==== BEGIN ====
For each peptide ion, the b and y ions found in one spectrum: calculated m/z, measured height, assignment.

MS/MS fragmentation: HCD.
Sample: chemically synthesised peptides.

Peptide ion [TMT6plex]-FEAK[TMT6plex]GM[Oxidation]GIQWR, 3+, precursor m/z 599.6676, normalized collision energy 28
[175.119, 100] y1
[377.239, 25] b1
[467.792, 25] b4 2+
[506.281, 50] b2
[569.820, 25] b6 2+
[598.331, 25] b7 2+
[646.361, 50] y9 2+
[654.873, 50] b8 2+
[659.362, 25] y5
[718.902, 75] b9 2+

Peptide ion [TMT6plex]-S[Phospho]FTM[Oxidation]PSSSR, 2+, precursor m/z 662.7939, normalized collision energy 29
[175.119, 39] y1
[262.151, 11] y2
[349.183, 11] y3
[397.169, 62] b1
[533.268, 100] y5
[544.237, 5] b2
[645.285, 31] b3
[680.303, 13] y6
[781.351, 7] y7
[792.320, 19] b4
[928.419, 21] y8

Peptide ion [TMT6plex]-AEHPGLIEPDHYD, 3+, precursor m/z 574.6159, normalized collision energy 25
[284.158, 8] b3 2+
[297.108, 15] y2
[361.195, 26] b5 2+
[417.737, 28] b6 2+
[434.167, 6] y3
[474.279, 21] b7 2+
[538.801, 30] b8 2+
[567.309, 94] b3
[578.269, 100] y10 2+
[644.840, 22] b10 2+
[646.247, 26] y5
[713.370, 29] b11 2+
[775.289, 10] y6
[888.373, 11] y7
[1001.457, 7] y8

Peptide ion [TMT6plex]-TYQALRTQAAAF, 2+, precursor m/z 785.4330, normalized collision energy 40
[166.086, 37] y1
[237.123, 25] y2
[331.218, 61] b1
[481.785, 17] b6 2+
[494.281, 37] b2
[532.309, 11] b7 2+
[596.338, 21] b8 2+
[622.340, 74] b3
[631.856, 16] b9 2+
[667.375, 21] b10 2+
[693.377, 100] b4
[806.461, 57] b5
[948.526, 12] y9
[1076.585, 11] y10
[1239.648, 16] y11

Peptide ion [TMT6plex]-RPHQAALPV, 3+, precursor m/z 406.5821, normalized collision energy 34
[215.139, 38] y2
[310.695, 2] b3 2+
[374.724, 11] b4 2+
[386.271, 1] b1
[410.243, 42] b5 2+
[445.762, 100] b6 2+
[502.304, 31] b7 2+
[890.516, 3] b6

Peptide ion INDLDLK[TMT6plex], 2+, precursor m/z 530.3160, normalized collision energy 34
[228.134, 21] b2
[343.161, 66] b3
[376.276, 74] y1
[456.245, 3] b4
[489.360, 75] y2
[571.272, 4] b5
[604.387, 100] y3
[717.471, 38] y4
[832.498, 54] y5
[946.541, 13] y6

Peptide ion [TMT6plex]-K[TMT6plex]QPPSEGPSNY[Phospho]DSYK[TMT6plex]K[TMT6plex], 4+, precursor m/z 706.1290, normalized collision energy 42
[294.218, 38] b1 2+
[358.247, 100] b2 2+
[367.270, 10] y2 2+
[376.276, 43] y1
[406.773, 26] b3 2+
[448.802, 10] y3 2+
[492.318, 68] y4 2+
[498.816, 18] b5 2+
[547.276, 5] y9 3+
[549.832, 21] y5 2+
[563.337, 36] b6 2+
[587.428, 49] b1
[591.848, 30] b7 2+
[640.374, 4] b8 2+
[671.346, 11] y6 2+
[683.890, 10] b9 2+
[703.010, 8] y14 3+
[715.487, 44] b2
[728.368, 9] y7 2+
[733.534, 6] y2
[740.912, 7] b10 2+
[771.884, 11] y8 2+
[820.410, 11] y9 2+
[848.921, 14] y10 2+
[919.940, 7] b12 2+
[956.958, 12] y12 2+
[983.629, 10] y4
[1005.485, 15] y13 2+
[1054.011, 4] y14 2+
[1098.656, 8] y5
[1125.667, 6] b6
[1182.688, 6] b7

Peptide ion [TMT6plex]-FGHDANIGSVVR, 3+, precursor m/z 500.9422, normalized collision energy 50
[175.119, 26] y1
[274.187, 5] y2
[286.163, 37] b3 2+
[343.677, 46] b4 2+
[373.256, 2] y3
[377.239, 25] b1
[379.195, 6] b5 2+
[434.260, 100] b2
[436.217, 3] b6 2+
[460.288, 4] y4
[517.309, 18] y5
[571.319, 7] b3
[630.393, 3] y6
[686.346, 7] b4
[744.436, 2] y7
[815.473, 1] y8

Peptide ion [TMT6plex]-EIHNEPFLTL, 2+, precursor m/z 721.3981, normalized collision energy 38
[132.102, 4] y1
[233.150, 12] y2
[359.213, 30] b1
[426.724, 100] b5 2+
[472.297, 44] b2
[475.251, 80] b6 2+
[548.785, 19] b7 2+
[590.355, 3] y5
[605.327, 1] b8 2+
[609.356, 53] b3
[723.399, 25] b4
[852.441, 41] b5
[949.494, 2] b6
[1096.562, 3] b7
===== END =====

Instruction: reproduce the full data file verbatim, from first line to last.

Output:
For each peptide ion, the b and y ions found in one spectrum: calculated m/z, measured height, assignment.

MS/MS fragmentation: HCD.
Sample: chemically synthesised peptides.

Peptide ion [TMT6plex]-FEAK[TMT6plex]GM[Oxidation]GIQWR, 3+, precursor m/z 599.6676, normalized collision energy 28
[175.119, 100] y1
[377.239, 25] b1
[467.792, 25] b4 2+
[506.281, 50] b2
[569.820, 25] b6 2+
[598.331, 25] b7 2+
[646.361, 50] y9 2+
[654.873, 50] b8 2+
[659.362, 25] y5
[718.902, 75] b9 2+

Peptide ion [TMT6plex]-S[Phospho]FTM[Oxidation]PSSSR, 2+, precursor m/z 662.7939, normalized collision energy 29
[175.119, 39] y1
[262.151, 11] y2
[349.183, 11] y3
[397.169, 62] b1
[533.268, 100] y5
[544.237, 5] b2
[645.285, 31] b3
[680.303, 13] y6
[781.351, 7] y7
[792.320, 19] b4
[928.419, 21] y8

Peptide ion [TMT6plex]-AEHPGLIEPDHYD, 3+, precursor m/z 574.6159, normalized collision energy 25
[284.158, 8] b3 2+
[297.108, 15] y2
[361.195, 26] b5 2+
[417.737, 28] b6 2+
[434.167, 6] y3
[474.279, 21] b7 2+
[538.801, 30] b8 2+
[567.309, 94] b3
[578.269, 100] y10 2+
[644.840, 22] b10 2+
[646.247, 26] y5
[713.370, 29] b11 2+
[775.289, 10] y6
[888.373, 11] y7
[1001.457, 7] y8

Peptide ion [TMT6plex]-TYQALRTQAAAF, 2+, precursor m/z 785.4330, normalized collision energy 40
[166.086, 37] y1
[237.123, 25] y2
[331.218, 61] b1
[481.785, 17] b6 2+
[494.281, 37] b2
[532.309, 11] b7 2+
[596.338, 21] b8 2+
[622.340, 74] b3
[631.856, 16] b9 2+
[667.375, 21] b10 2+
[693.377, 100] b4
[806.461, 57] b5
[948.526, 12] y9
[1076.585, 11] y10
[1239.648, 16] y11

Peptide ion [TMT6plex]-RPHQAALPV, 3+, precursor m/z 406.5821, normalized collision energy 34
[215.139, 38] y2
[310.695, 2] b3 2+
[374.724, 11] b4 2+
[386.271, 1] b1
[410.243, 42] b5 2+
[445.762, 100] b6 2+
[502.304, 31] b7 2+
[890.516, 3] b6

Peptide ion INDLDLK[TMT6plex], 2+, precursor m/z 530.3160, normalized collision energy 34
[228.134, 21] b2
[343.161, 66] b3
[376.276, 74] y1
[456.245, 3] b4
[489.360, 75] y2
[571.272, 4] b5
[604.387, 100] y3
[717.471, 38] y4
[832.498, 54] y5
[946.541, 13] y6

Peptide ion [TMT6plex]-K[TMT6plex]QPPSEGPSNY[Phospho]DSYK[TMT6plex]K[TMT6plex], 4+, precursor m/z 706.1290, normalized collision energy 42
[294.218, 38] b1 2+
[358.247, 100] b2 2+
[367.270, 10] y2 2+
[376.276, 43] y1
[406.773, 26] b3 2+
[448.802, 10] y3 2+
[492.318, 68] y4 2+
[498.816, 18] b5 2+
[547.276, 5] y9 3+
[549.832, 21] y5 2+
[563.337, 36] b6 2+
[587.428, 49] b1
[591.848, 30] b7 2+
[640.374, 4] b8 2+
[671.346, 11] y6 2+
[683.890, 10] b9 2+
[703.010, 8] y14 3+
[715.487, 44] b2
[728.368, 9] y7 2+
[733.534, 6] y2
[740.912, 7] b10 2+
[771.884, 11] y8 2+
[820.410, 11] y9 2+
[848.921, 14] y10 2+
[919.940, 7] b12 2+
[956.958, 12] y12 2+
[983.629, 10] y4
[1005.485, 15] y13 2+
[1054.011, 4] y14 2+
[1098.656, 8] y5
[1125.667, 6] b6
[1182.688, 6] b7

Peptide ion [TMT6plex]-FGHDANIGSVVR, 3+, precursor m/z 500.9422, normalized collision energy 50
[175.119, 26] y1
[274.187, 5] y2
[286.163, 37] b3 2+
[343.677, 46] b4 2+
[373.256, 2] y3
[377.239, 25] b1
[379.195, 6] b5 2+
[434.260, 100] b2
[436.217, 3] b6 2+
[460.288, 4] y4
[517.309, 18] y5
[571.319, 7] b3
[630.393, 3] y6
[686.346, 7] b4
[744.436, 2] y7
[815.473, 1] y8

Peptide ion [TMT6plex]-EIHNEPFLTL, 2+, precursor m/z 721.3981, normalized collision energy 38
[132.102, 4] y1
[233.150, 12] y2
[359.213, 30] b1
[426.724, 100] b5 2+
[472.297, 44] b2
[475.251, 80] b6 2+
[548.785, 19] b7 2+
[590.355, 3] y5
[605.327, 1] b8 2+
[609.356, 53] b3
[723.399, 25] b4
[852.441, 41] b5
[949.494, 2] b6
[1096.562, 3] b7